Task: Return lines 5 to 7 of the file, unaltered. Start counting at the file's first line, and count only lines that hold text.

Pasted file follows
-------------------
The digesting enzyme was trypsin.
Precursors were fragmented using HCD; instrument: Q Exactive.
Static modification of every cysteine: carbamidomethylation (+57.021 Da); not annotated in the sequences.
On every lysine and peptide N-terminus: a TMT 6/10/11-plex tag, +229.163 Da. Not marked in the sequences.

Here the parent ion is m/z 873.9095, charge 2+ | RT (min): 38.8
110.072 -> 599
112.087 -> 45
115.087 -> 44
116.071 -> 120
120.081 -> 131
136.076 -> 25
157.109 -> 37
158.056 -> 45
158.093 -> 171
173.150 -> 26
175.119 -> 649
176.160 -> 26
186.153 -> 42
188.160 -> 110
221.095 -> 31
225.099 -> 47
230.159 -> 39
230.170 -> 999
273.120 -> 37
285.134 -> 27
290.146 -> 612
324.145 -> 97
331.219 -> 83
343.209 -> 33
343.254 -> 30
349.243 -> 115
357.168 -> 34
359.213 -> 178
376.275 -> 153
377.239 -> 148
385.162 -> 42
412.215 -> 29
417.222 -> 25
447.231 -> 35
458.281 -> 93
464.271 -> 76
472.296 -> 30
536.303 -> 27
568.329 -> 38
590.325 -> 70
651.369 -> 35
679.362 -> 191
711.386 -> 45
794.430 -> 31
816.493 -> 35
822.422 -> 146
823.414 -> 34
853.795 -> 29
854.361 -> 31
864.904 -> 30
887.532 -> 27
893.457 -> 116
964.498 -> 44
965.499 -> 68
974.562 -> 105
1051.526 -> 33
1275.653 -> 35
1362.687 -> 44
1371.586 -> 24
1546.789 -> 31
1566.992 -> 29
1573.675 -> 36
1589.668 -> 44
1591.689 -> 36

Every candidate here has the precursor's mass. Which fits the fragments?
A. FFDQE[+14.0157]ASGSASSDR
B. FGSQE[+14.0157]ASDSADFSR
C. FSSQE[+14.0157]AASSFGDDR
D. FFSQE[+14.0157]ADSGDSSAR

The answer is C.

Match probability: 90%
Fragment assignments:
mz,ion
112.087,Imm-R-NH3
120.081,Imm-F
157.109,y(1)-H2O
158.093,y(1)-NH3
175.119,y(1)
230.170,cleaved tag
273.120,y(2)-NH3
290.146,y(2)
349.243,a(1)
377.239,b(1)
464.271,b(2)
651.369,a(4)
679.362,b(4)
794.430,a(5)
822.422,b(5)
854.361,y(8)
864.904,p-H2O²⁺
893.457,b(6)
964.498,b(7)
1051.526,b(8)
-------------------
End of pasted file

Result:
Here the parent ion is m/z 873.9095, charge 2+ | RT (min): 38.8
110.072 -> 599
112.087 -> 45